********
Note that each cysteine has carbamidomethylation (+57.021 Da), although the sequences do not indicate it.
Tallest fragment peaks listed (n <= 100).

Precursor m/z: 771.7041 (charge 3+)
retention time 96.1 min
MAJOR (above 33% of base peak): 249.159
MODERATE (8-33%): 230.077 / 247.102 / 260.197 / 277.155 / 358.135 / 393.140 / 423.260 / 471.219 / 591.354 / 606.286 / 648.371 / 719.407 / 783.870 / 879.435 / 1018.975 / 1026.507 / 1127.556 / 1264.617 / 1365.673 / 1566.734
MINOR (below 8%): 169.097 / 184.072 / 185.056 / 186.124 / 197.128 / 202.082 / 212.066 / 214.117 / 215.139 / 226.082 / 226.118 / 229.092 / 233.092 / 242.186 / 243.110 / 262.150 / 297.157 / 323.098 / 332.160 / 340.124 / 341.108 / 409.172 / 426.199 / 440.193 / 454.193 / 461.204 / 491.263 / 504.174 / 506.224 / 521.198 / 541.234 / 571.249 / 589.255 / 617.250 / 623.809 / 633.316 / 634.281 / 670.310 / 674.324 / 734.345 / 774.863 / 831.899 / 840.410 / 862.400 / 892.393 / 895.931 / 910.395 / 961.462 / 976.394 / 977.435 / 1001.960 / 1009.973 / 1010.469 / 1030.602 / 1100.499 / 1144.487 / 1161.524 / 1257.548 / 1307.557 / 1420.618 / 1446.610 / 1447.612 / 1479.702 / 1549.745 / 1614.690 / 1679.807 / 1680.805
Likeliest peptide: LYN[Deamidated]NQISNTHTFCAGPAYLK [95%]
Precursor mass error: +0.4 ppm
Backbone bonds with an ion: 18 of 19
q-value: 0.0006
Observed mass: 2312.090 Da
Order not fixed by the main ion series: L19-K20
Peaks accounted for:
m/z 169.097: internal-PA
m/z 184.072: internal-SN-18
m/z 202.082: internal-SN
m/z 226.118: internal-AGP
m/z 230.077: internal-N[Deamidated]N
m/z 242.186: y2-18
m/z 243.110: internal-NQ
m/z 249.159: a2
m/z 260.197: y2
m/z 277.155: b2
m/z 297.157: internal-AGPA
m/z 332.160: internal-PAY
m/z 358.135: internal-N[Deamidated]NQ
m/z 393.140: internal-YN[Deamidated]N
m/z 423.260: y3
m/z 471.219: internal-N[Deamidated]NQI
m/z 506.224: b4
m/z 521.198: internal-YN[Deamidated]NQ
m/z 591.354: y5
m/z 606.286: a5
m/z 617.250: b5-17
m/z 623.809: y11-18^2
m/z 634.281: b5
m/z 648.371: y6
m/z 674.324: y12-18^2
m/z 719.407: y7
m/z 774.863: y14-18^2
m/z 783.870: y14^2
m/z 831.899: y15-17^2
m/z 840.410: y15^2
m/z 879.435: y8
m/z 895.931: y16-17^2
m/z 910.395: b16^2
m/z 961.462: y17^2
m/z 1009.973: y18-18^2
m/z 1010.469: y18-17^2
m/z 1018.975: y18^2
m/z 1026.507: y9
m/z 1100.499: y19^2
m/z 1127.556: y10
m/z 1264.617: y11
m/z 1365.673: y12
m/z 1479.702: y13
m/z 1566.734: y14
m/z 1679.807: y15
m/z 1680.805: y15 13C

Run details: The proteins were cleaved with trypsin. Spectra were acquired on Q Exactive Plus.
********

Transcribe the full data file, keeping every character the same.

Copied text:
Note that each cysteine has carbamidomethylation (+57.021 Da), although the sequences do not indicate it.
Tallest fragment peaks listed (n <= 100).

Precursor m/z: 771.7041 (charge 3+)
retention time 96.1 min
MAJOR (above 33% of base peak): 249.159
MODERATE (8-33%): 230.077 / 247.102 / 260.197 / 277.155 / 358.135 / 393.140 / 423.260 / 471.219 / 591.354 / 606.286 / 648.371 / 719.407 / 783.870 / 879.435 / 1018.975 / 1026.507 / 1127.556 / 1264.617 / 1365.673 / 1566.734
MINOR (below 8%): 169.097 / 184.072 / 185.056 / 186.124 / 197.128 / 202.082 / 212.066 / 214.117 / 215.139 / 226.082 / 226.118 / 229.092 / 233.092 / 242.186 / 243.110 / 262.150 / 297.157 / 323.098 / 332.160 / 340.124 / 341.108 / 409.172 / 426.199 / 440.193 / 454.193 / 461.204 / 491.263 / 504.174 / 506.224 / 521.198 / 541.234 / 571.249 / 589.255 / 617.250 / 623.809 / 633.316 / 634.281 / 670.310 / 674.324 / 734.345 / 774.863 / 831.899 / 840.410 / 862.400 / 892.393 / 895.931 / 910.395 / 961.462 / 976.394 / 977.435 / 1001.960 / 1009.973 / 1010.469 / 1030.602 / 1100.499 / 1144.487 / 1161.524 / 1257.548 / 1307.557 / 1420.618 / 1446.610 / 1447.612 / 1479.702 / 1549.745 / 1614.690 / 1679.807 / 1680.805
Likeliest peptide: LYN[Deamidated]NQISNTHTFCAGPAYLK [95%]
Precursor mass error: +0.4 ppm
Backbone bonds with an ion: 18 of 19
q-value: 0.0006
Observed mass: 2312.090 Da
Order not fixed by the main ion series: L19-K20
Peaks accounted for:
m/z 169.097: internal-PA
m/z 184.072: internal-SN-18
m/z 202.082: internal-SN
m/z 226.118: internal-AGP
m/z 230.077: internal-N[Deamidated]N
m/z 242.186: y2-18
m/z 243.110: internal-NQ
m/z 249.159: a2
m/z 260.197: y2
m/z 277.155: b2
m/z 297.157: internal-AGPA
m/z 332.160: internal-PAY
m/z 358.135: internal-N[Deamidated]NQ
m/z 393.140: internal-YN[Deamidated]N
m/z 423.260: y3
m/z 471.219: internal-N[Deamidated]NQI
m/z 506.224: b4
m/z 521.198: internal-YN[Deamidated]NQ
m/z 591.354: y5
m/z 606.286: a5
m/z 617.250: b5-17
m/z 623.809: y11-18^2
m/z 634.281: b5
m/z 648.371: y6
m/z 674.324: y12-18^2
m/z 719.407: y7
m/z 774.863: y14-18^2
m/z 783.870: y14^2
m/z 831.899: y15-17^2
m/z 840.410: y15^2
m/z 879.435: y8
m/z 895.931: y16-17^2
m/z 910.395: b16^2
m/z 961.462: y17^2
m/z 1009.973: y18-18^2
m/z 1010.469: y18-17^2
m/z 1018.975: y18^2
m/z 1026.507: y9
m/z 1100.499: y19^2
m/z 1127.556: y10
m/z 1264.617: y11
m/z 1365.673: y12
m/z 1479.702: y13
m/z 1566.734: y14
m/z 1679.807: y15
m/z 1680.805: y15 13C

Run details: The proteins were cleaved with trypsin. Spectra were acquired on Q Exactive Plus.